We are mindful of protecting everyone’s safety during the COVID-19 pandemic so we are offering the ability to conduct meetings by telephone or through video conferencing for our current and future clients.
Your Advocate After An Injury

For over 30 years, our firm has helped people who have been injured by the negligence of others.

  1. Home
  2.  » 
  3. Medical Malpractice
  4.  » Is a doctor’s apology admissible in a medical malpractice trial?

Is a doctor’s apology admissible in a medical malpractice trial?

On Behalf of | Mar 31, 2015 | Medical Malpractice

When a patient is injured or his or her illness is made worse because of a doctor’s negligence, that patient may want to hear an apology. However, some doctor’s may be reluctant to make such statements if they could be used by the patient in a medical malpractice case.

In Connecticut, a health care provider’s apology to a patient who suffered from medical negligence or malpractice is not admissible in court as evidence of an admission against liability or interest. In addition, such a statement is also not admissible if made to a relative, legal guardian, attorney or other representative.

Medical malpractice cases are often very complex and can be very time-consuming. There are often many medical opinions that will be needed, especially as they review the details of the case. Medical experts will also be needed as witnesses in court.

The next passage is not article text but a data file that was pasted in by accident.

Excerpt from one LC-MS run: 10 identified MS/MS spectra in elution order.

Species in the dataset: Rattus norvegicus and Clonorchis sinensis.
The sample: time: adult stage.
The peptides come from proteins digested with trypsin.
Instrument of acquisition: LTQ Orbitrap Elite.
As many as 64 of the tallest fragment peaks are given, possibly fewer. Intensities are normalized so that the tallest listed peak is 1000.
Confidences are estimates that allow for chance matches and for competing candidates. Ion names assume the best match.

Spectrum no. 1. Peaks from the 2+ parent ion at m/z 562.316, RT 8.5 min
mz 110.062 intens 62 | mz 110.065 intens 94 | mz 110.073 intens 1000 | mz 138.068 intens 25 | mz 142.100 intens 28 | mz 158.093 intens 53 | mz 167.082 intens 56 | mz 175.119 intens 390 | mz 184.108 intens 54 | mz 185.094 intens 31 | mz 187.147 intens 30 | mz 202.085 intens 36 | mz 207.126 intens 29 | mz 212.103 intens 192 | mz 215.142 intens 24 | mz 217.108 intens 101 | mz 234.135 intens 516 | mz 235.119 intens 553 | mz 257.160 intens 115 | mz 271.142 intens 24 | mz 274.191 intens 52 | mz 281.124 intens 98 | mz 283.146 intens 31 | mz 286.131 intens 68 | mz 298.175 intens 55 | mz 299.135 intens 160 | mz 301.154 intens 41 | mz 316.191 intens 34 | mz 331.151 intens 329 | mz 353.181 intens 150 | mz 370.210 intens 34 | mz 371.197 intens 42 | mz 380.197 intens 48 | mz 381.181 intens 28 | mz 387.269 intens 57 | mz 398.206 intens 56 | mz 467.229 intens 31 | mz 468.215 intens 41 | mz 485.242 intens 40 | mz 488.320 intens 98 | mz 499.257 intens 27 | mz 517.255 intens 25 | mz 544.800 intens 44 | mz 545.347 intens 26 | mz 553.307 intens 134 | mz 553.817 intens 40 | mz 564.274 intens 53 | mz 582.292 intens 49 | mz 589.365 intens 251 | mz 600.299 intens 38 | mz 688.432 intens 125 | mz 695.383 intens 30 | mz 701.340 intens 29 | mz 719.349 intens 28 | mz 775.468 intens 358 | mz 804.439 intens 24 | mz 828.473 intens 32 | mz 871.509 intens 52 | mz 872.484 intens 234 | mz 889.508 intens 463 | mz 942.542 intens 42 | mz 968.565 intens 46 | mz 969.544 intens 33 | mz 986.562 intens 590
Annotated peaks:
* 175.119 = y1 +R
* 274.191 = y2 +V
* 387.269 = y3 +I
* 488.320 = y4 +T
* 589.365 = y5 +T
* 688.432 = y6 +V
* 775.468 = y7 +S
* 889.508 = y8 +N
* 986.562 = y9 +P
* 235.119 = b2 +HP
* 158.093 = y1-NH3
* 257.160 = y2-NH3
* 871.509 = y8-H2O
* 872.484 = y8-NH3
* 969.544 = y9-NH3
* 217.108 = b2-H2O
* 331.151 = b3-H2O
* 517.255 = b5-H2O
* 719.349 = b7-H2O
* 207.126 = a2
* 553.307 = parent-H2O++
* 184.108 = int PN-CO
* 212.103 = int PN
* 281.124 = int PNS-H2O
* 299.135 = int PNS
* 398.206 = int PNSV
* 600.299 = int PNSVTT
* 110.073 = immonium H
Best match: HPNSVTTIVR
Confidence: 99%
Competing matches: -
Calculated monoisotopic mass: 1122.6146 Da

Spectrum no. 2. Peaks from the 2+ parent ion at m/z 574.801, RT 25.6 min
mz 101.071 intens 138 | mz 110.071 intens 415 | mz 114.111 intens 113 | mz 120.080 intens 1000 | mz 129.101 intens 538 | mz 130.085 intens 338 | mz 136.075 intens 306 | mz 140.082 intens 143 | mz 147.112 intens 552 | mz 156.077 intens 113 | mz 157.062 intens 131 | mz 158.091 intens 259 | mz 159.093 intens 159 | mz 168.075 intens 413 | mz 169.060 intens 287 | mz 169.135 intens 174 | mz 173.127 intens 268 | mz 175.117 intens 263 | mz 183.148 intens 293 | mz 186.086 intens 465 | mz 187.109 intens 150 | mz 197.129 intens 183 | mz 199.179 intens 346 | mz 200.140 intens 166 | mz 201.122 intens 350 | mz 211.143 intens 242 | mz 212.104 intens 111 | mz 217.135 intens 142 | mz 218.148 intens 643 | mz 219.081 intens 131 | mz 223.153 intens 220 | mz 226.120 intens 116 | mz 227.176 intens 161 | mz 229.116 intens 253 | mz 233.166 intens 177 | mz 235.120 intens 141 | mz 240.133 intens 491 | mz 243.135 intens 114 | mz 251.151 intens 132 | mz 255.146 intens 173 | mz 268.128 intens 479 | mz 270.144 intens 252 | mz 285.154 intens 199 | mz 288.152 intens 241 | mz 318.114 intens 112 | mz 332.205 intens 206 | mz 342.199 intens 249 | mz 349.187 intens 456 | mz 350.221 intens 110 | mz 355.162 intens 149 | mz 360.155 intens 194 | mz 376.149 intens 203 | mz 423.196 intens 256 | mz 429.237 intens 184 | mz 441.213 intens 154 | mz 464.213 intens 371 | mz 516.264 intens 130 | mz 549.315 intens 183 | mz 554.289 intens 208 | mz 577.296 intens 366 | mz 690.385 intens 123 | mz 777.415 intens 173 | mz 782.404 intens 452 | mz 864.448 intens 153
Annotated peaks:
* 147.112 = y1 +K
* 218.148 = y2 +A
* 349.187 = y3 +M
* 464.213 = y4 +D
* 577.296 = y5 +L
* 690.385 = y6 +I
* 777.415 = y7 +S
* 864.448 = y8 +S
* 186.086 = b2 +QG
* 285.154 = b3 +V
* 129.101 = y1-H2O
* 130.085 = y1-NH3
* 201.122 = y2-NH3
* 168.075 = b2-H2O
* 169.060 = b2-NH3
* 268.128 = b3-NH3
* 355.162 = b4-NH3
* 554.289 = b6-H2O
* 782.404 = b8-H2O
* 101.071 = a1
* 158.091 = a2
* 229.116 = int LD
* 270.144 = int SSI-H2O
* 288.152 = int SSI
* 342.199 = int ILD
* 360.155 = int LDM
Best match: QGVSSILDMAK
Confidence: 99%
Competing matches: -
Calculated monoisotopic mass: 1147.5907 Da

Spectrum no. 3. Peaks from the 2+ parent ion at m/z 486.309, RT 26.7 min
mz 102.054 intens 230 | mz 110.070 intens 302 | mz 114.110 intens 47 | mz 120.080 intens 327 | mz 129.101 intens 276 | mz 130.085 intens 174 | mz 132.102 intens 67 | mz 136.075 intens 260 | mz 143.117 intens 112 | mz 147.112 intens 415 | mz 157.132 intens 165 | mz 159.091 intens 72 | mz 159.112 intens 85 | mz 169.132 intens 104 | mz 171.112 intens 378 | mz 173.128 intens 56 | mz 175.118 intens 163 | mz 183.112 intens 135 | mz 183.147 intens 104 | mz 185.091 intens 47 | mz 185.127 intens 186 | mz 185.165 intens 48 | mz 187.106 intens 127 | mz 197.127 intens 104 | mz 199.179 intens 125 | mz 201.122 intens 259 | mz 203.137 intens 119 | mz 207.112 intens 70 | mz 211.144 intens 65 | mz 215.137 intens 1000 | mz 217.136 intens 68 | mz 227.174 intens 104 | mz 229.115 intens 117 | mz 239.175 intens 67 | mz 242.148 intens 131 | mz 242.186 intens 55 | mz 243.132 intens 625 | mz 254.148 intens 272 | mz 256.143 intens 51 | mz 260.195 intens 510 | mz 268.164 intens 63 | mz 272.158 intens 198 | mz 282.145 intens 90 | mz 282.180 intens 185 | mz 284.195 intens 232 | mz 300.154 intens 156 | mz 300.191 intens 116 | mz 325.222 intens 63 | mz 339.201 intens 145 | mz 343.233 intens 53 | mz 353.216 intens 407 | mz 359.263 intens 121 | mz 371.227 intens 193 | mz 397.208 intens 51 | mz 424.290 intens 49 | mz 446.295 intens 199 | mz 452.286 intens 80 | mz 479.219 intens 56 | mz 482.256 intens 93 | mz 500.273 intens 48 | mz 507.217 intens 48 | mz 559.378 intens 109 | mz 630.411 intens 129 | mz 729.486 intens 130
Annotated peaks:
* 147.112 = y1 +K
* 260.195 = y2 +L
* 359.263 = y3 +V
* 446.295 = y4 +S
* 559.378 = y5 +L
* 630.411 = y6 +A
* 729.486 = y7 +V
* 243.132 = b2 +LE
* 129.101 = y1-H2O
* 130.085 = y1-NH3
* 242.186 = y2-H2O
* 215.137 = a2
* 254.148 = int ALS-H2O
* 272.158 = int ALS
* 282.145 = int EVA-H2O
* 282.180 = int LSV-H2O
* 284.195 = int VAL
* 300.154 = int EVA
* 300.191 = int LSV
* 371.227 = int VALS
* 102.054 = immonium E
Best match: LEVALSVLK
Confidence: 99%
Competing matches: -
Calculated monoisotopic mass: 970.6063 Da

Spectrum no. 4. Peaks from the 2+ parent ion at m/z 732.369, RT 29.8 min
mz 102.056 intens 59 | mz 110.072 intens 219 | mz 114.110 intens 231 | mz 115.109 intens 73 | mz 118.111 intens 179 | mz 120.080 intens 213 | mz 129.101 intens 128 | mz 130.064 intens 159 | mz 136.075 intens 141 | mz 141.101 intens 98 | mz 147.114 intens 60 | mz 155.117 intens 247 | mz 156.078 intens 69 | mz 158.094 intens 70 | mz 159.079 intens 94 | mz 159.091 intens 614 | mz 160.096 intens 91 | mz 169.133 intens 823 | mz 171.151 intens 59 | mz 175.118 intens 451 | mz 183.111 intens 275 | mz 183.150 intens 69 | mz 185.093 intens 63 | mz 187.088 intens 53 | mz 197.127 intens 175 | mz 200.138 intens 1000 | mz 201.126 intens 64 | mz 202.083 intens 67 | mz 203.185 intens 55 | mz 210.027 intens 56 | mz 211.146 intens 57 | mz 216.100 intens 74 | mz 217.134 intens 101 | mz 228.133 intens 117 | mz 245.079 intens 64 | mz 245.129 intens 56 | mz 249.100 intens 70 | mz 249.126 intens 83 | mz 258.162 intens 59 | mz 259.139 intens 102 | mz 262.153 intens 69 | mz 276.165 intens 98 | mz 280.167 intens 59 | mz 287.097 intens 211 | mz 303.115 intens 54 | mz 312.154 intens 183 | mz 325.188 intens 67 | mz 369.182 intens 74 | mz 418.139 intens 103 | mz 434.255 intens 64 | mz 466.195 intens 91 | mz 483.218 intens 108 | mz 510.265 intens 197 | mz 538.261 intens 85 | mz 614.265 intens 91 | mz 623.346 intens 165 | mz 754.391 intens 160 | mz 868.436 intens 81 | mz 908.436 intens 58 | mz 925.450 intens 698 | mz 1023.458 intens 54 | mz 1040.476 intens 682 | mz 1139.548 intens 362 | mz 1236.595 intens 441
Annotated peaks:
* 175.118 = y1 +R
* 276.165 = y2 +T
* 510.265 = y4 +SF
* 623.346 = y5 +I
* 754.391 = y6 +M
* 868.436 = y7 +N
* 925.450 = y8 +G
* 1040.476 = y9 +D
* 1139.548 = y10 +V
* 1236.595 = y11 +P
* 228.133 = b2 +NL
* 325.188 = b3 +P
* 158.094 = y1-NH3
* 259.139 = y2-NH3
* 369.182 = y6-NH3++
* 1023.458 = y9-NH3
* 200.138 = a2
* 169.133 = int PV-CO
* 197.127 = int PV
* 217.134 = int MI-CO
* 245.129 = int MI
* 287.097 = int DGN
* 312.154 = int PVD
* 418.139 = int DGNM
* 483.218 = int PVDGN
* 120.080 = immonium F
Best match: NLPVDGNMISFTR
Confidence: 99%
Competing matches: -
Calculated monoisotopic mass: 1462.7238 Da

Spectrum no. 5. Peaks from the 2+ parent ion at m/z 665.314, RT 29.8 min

A personal injury attorney can be a vital ally during a medical malpractice lawsuit. He or she can provide more information about the lawsuit, including what to expect as the case moves through civil court.

Medical malpractice lawsuits can be brought against physicians of all kinds, including emergency room doctors, surgeons, pediatricians and oncologists. Health care professionals in other areas may also be liable for injuries or deaths suffered because of medical malpractice. For instance, a surgical nurse or nursing aide may have been negligence in providing care.

Your personal injury attorney needs to be experienced in litigation but also in negotiating. If it’s possible to settle a case without going to trial, then it can be a good thing for everyone involved.

Source:, “Inadmissibility of apology made by health care provider to alleged victim of unanticipated outcome of medical care.,” accessed March. 31, 2015



FindLaw Network